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Sand Creek Partners, LTD v. American Federal Savings & Loan Association of Colorado

United States District Court, District of Nevada

January 26, 2015

SAND CREEK PARTNERS, LTD, et al., Plaintiffs,
v.
AMERICAN FEDERAL SAVINGS AND LOAN ASSOCIATION OF COLORADO, ., Defendants.

ORDER

CAM FERENBACH, MAGISTRATE JUDGE.

This matter involves the Cadle Company’s post-judgment execution proceeding against Larry Bortles. Three motions are before the court: (1) the Cadle Company’s Motion for Aid (#16[1]); (2) the Cadle Company’s Motion to Compel (#18); and (3) Larry Bortles’ Motion to Vacate (#23). For the reasons stated below, the Cadle Company’s Motion for Aid is granted, the Cadle Company’s Motion to Compel is denied, and Larry Bortles’ Motion to Vacate is denied.

BACKGROUND

In the 1980s, business partners Larry Bortles and William Bergman executed a construction loan agreement with American Federal Savings of the State of Colorado to build the Sand Creek Business Park in Commerce City, Colorado. Months into the project, American Federal Savings experienced capital shortfalls and stopped funding the Sand Creek Project. On April 13, 1989, Bortles and Bergman sued American Federal Savings in Adams County District Court and prevailed.

This, however, did not end the matter. On April 27, 1989, American Federal Savings’ receiver, the Federal Savings and Loan Insurance Corporation (“FSLIC”), substituted into the action as the real party in interest, removed the action to the United States District Court for the District of Colorado, set aside Bortles and Bergman’s judgment under the D’Oench Duhme Doctrine, and filed counterclaims against the Bortles and Bergman.

The Resolution Trust Corporation (“RTC”) then replaced the FSLIC under the newly enacted Financial Institutions Reform, Recovery, and Enforcement Act of 1989, 12 U.S.C. § 1441a, et seq., and obtained two judgments against Bortles on the FSLIC’s counterclaims. (See Judgments (#25) at 21, 24). On January 7, 1991, and August 25, 1992, the Honorable Jim R. Carrigan, U.S. District Judge for the District of Colorado, awarded RTC (1) $2, 878, 910.65 plus $742, 002.39 in interest and late charges and (2) $954, 375.00 plus $18, 213.00 in interest. (Id.)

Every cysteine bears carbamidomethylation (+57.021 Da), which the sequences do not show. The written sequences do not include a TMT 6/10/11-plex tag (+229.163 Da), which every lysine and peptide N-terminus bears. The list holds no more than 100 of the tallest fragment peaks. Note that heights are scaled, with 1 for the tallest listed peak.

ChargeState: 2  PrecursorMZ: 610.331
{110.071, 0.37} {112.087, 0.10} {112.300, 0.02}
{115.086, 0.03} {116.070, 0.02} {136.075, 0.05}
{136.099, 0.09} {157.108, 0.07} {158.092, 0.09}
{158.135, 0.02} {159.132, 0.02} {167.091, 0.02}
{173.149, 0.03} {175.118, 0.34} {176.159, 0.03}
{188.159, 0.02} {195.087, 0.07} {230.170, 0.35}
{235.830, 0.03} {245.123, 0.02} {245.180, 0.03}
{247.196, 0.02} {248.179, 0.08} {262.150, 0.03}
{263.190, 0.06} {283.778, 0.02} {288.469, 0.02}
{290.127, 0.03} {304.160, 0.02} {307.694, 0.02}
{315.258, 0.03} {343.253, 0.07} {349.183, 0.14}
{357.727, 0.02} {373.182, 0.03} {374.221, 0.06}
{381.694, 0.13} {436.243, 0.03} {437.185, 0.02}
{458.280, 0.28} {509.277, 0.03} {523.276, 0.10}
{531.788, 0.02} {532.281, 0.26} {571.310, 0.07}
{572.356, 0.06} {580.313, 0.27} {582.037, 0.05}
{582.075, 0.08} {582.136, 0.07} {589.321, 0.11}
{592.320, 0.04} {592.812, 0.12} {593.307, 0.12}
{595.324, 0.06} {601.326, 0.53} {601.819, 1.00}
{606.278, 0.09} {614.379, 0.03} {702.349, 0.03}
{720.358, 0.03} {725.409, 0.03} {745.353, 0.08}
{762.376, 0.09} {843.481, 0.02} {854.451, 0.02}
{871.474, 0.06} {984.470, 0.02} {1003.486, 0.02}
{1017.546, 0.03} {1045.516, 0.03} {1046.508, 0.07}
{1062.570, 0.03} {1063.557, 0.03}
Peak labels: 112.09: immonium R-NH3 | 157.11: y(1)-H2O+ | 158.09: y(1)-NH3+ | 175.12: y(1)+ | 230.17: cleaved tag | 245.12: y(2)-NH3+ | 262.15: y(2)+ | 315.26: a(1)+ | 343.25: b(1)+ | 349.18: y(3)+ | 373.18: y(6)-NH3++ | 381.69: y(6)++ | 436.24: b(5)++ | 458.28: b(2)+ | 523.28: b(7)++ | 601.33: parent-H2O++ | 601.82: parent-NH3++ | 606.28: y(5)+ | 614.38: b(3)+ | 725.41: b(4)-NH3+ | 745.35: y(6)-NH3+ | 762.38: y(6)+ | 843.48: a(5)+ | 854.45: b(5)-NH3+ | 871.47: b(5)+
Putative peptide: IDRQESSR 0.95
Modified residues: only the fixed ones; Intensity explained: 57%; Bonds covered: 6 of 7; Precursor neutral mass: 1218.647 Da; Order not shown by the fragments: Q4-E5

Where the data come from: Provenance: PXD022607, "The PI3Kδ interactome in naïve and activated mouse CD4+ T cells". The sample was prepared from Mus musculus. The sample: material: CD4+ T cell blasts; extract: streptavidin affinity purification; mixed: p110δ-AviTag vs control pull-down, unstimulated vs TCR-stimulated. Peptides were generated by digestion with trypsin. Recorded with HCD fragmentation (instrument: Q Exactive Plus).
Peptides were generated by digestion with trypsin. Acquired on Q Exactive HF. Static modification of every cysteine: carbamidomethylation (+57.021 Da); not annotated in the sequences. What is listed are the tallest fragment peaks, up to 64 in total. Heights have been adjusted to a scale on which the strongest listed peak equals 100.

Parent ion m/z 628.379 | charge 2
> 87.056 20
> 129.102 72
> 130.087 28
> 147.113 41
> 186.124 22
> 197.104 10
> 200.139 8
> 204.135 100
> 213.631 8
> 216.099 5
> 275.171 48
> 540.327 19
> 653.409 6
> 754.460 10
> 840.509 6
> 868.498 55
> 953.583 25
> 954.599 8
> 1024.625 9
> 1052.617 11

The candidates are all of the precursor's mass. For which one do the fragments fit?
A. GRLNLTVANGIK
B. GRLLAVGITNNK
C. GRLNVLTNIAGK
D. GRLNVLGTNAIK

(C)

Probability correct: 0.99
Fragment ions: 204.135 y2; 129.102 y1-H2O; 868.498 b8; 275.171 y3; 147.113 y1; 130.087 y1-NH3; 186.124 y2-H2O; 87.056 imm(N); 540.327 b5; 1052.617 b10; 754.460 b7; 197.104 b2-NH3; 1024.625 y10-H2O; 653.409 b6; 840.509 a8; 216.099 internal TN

Bortles refused to satisfy the RTC’s judgments. Consequently, the lawsuit continued and parties came and went as RTC’s judgments were assigned from creditor to creditor over the course of the next eight years. On September 29, 1995, RTC assigned the judgments to Premier Financial Services West, LP. On December 31, 1995, the RTC ceased operations pursuant to 12 U.S.C. § 1441a(m)(1), and the Federal Deposit Insurance Corporation (“FDIC”) was named as its successor. On July 13, 1998, the Honorable John L. Kane, U.S. District Judge for the District of Colorado, substituted Premier Financial Services West, LP for RTC and amended the caption. On December 16, 1999, the FDIC assigned RTC’s judgment, again, to Premier Financial Services West, LP. Finally, on October 13, 1999, Premier Financial Services West, LP assigned the judgments to the Cadle Company, the current judgment creditor.

Ten more years passed, and the time to execute the judgments was expiring. Colorado Rule of Civil Procedure 54(h) provides that “[a] revived judgment must be entered within twenty years after the entry of the judgment which it revives, and may be enforced and made a lien in the same manner and for like period as an original judgment.” See also Colo. Rev. Stat. § 13-52-102 (West) (providing for a twenty-year statute of limitations on judgments).

Accordingly, on December 9, 2010, nineteen years after the first judgment was entered, the Cadle Company moved to revive both judgments, arguing that it “is the successor in interest to the original [judgment creditor] in this matter, as evidenced by the appropriate Assignments of Judgment attached hereto.” (See Doc. #25 at 15 ¶ 3). The court agreed. On January 20, 2011, the Honorable Craig B. Shaffer, U.S. Magistrate Judge for the District of Colorado, revived both judgments “nunc pro tunc to be effective January 7, 2011.” (See Doc. #1 at 2).

Four months later, on April 20, 2011, the Cadle Company came to the District of Nevada, where Bortles now resides, to execute its judgments. (See id.) On March 21, 2014, the Cadle Company moved for a judgment-debtor exam. Three motions relating to the judgment-debtor exam are now before the court.

First, on August 12, 2014, the Cadle Company moved for aid regarding its writ of execution. (Doc. #16). During the judgment-debtor exam, Bortles testified that he is the owner of general partnership interests in two active limited partnerships: Fiji Marina Partners Limited Partnership and Fiji Pacific Partners Limited Partnership. (Id. at 1:24-28). Bortles further testified that one of the partnerships recently sold property it owned, the proceeds of which are being held by Bortles’ attorney, Mitch Cobeaga, pending distribution by the general partner, Larry Bortles. (Id.) However, Bortles also testified that while he is the sole general partner of both partnerships, he owns “zero percent” interest in each limited partnership. (Id. at 2:23-25). The Cadle Company, therefore, seeks an order “requiring the surrender of the actual partnership interest, and all rights thereto.” (Id. at 3:4-7).

Second, on August 27, 2014, the Cadle Company moved to compel. (Doc. #18). The motion requests an order compelling Bortles to (1) answer specific questions regarding the sale property and location of the proceeds from the sale and (2) provide related supporting documents that evidence the sale and location of the proceeds. (Id. at 1:20-24).

Third, on December 19, 2014, Bortles filed a Motion to Vacate. (Doc. #25). Bortles contends that the various assignments of the judgments were flawed and, therefore, the District of Colorado’s ...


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